Digital twins and advanced BIM processes helped 18 disciplines across five different countries to coordinate a new light rail extension in Bergen, Norway, while reducing costs and cutting construction errors by 25%
Bergen, Norway’s second-largest city and gateway to the fjords, is extending its Bybanen light rail system to make it accessible to all residents and visitors, promote urban development, and reduce pollution from automobile emissions.
To deliver a user-focused transport solution that would establish the light rail as the backbone of the public transport system, the city initiated a 9km extension of the railway line. The NOK 6.2bn project adds eight new stops, including a stopping place and depot situated underground, and two tunnels totalling 4.5km in length. Sweco Nederland (Sweco NL), in collaboration with its client Bybanen Utbygging and sister company Sweco Norway, was responsible for providing an optimal design that connects to existing infrastructure within a limited footprint, as well as integrates and aligns conflicting stakeholder interests and needs.
Connecting and partly using the city’s current tram line, Sweco’s work included adjacent roads, bicycle lanes, pedestrian zones, supporting bridge structures and surrounding public areas. The project also included relocating and adjusting existing infrastructure, without disrupting urban life.
The total BT-4 project team consisted of 18 engineering disciplines spread across five countries, using different software, and included 24 contracts. Faced with mountainous terrain and challenges surrounding data integration, alignment, change management, collaboration and communication, Sweco NL realised that traditional manual processes would not suffice. Given the project complexity, client requirements and overall scale, the team required a new, digital-driven approach to successfully deliver the design on a tight timeline.
Connected data environment provides trusted data source
Working with data from multiple sources and in a variety of formats meant Sweco NL needed a controlled environment to manage and share the large volume and diversity of design information it was working with. Aware that traditional digital data management methods are often time-consuming, labour-intensive and error-prone, Sweco knew it needed a solution that would encourage and enable collaboration, not limit and reduce the effectiveness of its multidiscipline design team. Using ProjectWise, Sweco therefore established an open, connected data environment to support coordination among the 18 geographically dispersed engineering disciplines and integrate the multi-sourced data. The universal platform offered interoperability, helping to share data among Bentley’s applications and also with third-party applications, and ensured that accurate information was continuously available to all team members.
Trusted data was the foundation of Sweco’s entire digital workflow as the team began creating 3D models from the outset. Housing more than 60,000 files to coordinate over 450 models, the connected data environment facilitated real-time information sharing of trusted data, crucial to maximising productivity, accelerating design and optimising construction. Leveraging Bentley’s open modelling applications within the connected data environment enabled the multidiscipline team, spread across five countries, to work together seamlessly.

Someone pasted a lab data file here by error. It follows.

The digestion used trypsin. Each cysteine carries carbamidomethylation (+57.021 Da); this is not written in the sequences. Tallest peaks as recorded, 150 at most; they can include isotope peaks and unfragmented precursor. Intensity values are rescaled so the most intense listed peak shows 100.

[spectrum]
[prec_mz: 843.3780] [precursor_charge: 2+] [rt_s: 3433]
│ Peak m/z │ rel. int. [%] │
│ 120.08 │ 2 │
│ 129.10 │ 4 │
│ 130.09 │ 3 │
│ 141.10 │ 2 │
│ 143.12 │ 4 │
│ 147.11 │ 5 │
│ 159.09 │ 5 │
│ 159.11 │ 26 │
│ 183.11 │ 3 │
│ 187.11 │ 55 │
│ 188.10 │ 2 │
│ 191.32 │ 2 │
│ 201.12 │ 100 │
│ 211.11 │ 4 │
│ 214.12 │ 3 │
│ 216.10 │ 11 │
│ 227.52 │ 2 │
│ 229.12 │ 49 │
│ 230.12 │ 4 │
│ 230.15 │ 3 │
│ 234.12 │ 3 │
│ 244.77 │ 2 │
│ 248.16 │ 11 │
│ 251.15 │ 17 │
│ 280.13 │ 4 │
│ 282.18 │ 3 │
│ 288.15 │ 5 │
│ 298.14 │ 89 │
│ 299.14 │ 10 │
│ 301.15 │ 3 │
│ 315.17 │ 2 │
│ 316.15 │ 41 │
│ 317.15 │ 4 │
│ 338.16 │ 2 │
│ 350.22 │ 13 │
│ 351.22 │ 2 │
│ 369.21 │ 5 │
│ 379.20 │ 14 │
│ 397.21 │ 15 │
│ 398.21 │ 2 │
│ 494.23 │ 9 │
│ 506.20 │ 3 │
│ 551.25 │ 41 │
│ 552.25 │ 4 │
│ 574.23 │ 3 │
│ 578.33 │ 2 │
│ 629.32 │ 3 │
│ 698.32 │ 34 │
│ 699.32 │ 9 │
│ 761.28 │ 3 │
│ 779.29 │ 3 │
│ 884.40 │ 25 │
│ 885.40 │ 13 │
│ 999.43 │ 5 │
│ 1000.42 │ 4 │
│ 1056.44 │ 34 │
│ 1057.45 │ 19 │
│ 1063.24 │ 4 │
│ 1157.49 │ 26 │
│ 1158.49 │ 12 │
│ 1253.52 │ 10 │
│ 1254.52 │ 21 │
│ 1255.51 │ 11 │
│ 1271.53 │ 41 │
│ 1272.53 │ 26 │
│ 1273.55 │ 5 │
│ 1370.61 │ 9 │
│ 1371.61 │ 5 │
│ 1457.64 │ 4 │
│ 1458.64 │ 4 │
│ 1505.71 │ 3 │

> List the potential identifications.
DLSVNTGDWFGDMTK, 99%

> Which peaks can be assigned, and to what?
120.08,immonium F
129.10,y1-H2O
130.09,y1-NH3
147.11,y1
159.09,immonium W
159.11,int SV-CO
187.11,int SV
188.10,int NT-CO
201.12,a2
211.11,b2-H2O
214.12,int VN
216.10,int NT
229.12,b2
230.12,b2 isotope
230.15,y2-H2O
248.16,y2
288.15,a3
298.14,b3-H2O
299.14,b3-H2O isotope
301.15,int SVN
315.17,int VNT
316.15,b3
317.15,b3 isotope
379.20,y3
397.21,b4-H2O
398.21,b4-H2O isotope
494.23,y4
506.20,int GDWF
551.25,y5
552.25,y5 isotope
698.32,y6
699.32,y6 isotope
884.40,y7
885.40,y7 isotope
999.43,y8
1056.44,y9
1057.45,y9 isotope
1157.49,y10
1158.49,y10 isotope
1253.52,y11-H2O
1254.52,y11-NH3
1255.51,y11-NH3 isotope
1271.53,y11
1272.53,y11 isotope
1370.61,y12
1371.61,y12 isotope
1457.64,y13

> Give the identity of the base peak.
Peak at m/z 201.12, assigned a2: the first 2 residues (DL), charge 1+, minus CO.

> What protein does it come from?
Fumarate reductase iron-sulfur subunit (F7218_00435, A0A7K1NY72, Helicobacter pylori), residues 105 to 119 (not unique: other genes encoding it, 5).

“Using ProjectWise and adaptive modelling through MicroStation, we can work as one while being in different locations, resulting in a dramatic reduction in costs otherwise associated with resolution of issues during construction,” stated Christiaan Post, consultant – BIM manager at Sweco NL.
Open modelling reaps productivity gains
Using Bentley’s open mode\lling applications, including OpenRail Designer and OpenBuildings Designer, Sweco NL advanced coordination, streamlined multidiscipline design and accelerated production of deliverables through connected digital workflows.
The project team used OpenRail Designer to create the alignment, plan and profile drawings, facilitating development of over 30 different intelligent templates for double, single and depot track alignments. The team leveraged the track alignments in OpenBuildings Designer, creating scripts that helped automate the placement of line-wide equipment, including sleepers and drainage boxes. The interoperability of Bentley’s applications enabled the design team to incorporate design changes within automated model updates.
“With the push of a button, you can refresh and update all the sleepers and drainage boxes in accordance with the new alignment,” explained Post.
Bentley’s interoperable modelling applications automated design iterations and helped avoid unwanted errors, saving approximately 500 resource hours. In addition to saving the team significant time and approximately NOK 500,000 on the Bergen Light Rail project alone versus using manual methods, the scripts it developed can be reused to promote standardisation and further industrialise BIM processes on whatever projects the organisation is engaged in the future.